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September 26, 2011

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Paul Krugman: Euro Zone Death Trip

Posted: 26 Sep 2011 12:24 AM PDT

The end of the road for the euro?:

Euro Zone Death Trip, by Paul Krugman, Commentary, NY Times: Is it possible to be both terrified and bored? That's how I feel about the negotiations now under way over how to respond to Europe's economic crisis...
On one side, Europe's situation is really, really scary: with countries that account for a third of the euro area's economy now under speculative attack, the single currency's very existence is being threatened — and a euro collapse could inflict vast damage on the world.
On the other side, European policy makers seem set to deliver more of the same. They'll probably find a way to provide more credit to countries in trouble, which may or may not stave off imminent disaster. But they don't seem at all ready to acknowledge a crucial fact — namely, that without more expansionary fiscal and monetary policies in Europe's stronger economies, all of their rescue attempts will fail.
The story so far: The introduction of the euro in 1999 led to a vast boom in lending to Europe's peripheral economies, because investors believed (wrongly) that the shared currency made Greek or Spanish debt just as safe as German debt. ... But when the lending boom abruptly ended, the result was both an economic and a fiscal crisis. ...
So now what? Europe's answer has been to demand harsh fiscal austerity,... meanwhile providing stopgap financing until private-investor confidence returns. Can this strategy work?
Not for Greece... Probably not for Ireland and Portugal... But given a favorable external environment — specifically, a strong overall European economy with moderate inflation — Spain ... and ... Italy ... could possibly pull it off.
Unfortunately, European policy makers seem determined to deny those debtors the environment they need. ... And I see no sign at all that European policy elites are ready to rethink their hard-money-and-austerity dogma.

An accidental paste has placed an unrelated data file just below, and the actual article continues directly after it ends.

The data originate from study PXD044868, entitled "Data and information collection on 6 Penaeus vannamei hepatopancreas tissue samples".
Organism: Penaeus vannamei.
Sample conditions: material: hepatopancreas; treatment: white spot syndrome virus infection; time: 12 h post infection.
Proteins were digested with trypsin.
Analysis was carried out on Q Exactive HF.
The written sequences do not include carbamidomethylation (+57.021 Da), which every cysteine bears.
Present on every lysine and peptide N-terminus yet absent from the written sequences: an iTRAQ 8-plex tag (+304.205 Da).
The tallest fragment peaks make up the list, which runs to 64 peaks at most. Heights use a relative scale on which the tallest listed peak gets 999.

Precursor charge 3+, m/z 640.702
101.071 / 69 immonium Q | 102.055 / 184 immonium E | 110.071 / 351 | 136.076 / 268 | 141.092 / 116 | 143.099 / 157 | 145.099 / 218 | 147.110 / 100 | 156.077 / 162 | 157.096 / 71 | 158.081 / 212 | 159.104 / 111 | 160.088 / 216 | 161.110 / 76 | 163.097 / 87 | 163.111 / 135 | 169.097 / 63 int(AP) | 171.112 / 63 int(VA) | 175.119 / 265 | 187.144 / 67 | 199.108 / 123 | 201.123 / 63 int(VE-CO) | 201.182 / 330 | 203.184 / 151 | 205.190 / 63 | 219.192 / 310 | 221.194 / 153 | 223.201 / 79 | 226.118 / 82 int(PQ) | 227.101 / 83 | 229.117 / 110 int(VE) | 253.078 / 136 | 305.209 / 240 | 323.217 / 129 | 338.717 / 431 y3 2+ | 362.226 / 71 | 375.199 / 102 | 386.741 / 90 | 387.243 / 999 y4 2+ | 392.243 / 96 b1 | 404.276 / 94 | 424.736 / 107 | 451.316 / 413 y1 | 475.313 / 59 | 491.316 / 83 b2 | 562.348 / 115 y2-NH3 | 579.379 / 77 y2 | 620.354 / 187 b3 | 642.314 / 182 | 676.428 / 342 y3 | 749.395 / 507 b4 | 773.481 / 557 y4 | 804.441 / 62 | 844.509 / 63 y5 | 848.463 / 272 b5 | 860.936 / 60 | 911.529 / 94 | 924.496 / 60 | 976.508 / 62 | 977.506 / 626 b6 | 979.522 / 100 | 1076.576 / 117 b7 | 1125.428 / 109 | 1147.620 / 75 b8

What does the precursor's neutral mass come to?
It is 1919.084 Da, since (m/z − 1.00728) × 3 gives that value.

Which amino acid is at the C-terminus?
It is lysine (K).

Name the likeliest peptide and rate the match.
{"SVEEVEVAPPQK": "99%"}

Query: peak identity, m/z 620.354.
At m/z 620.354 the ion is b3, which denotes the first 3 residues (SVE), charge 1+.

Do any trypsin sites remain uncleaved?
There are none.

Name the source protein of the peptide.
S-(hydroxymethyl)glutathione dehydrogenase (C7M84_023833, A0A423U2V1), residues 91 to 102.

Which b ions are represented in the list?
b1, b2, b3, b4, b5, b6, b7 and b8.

Part of the problem may be that those policy elites have a selective historical memory. They love to talk about the German inflation of the early 1920s — a story that, as it happens, has no bearing on our current situation. Yet they almost never talk about a much more relevant example: the policies of Heinrich BrĂ¼ning, Germany's chancellor from 1930 to 1932, whose insistence on balancing budgets and preserving the gold standard made the Great Depression even worse in Germany than in the rest of Europe — setting the stage for you-know-what.
Now, I don't expect anything that bad to happen in 21st-century Europe. But there is a very wide gap between what the euro needs to survive and what European leaders are willing to do, or even talk about doing. And given that gap, it's hard to find reasons for optimism.

links for 2011-09-25

Posted: 25 Sep 2011 10:01 PM PDT

"Power Dynamics are What Matters Most"

Posted: 25 Sep 2011 10:35 AM PDT

Jared Bernstein:

Frames, by Jared Bernstein: As I've stressed in the past, I don't put a whole lot of weight on the importance of how issues are framed. It's important, for sure, but underlying power dynamics are what matters most, and history is littered with carefully, compellingly framed arguments that lost because one side had deeper pockets and greater access than the other. ...
In this regard, the most salient difference in this context between today versus the days of FDR is not just the rhetoric or framing. It's the underlying faith in American institutions, most notably government.
Greenberg's point is that absent that faith, a positive frame, even if it's based in fact (we really do have the right ideas re economic security and they really don't) will fail to resonate.
This means progressives have some heavy lifting to do. Our work must be to re-establish faith in the institution of government…the belief that this institution is a force for good in your lives and can be more so. And that has to come from explanation, evidence, and effective implementation of government programs.
It also underscores the importance of the current fight for fairness: if people continue to believe that government has devolved into an ATM for the wealthy, an enforcer of the inequality-inducing policy agenda, and a bailer-outer of the rich and the reckless, no frame will be smart enough to convince them otherwise.

It's not just framing. People believe that government policy has tilted toward the wealthy in recent years for good reason, and I agree that it will take more than framing to turn that around. People need to believe that government is working for them -- that their interests matter in the political process. The future of the working class has become more and more uncertain in recent years, and government has not stepped up with the help that is needed. The interests of the wealthy have been addressed, but when, the average person wonders, will government care about me?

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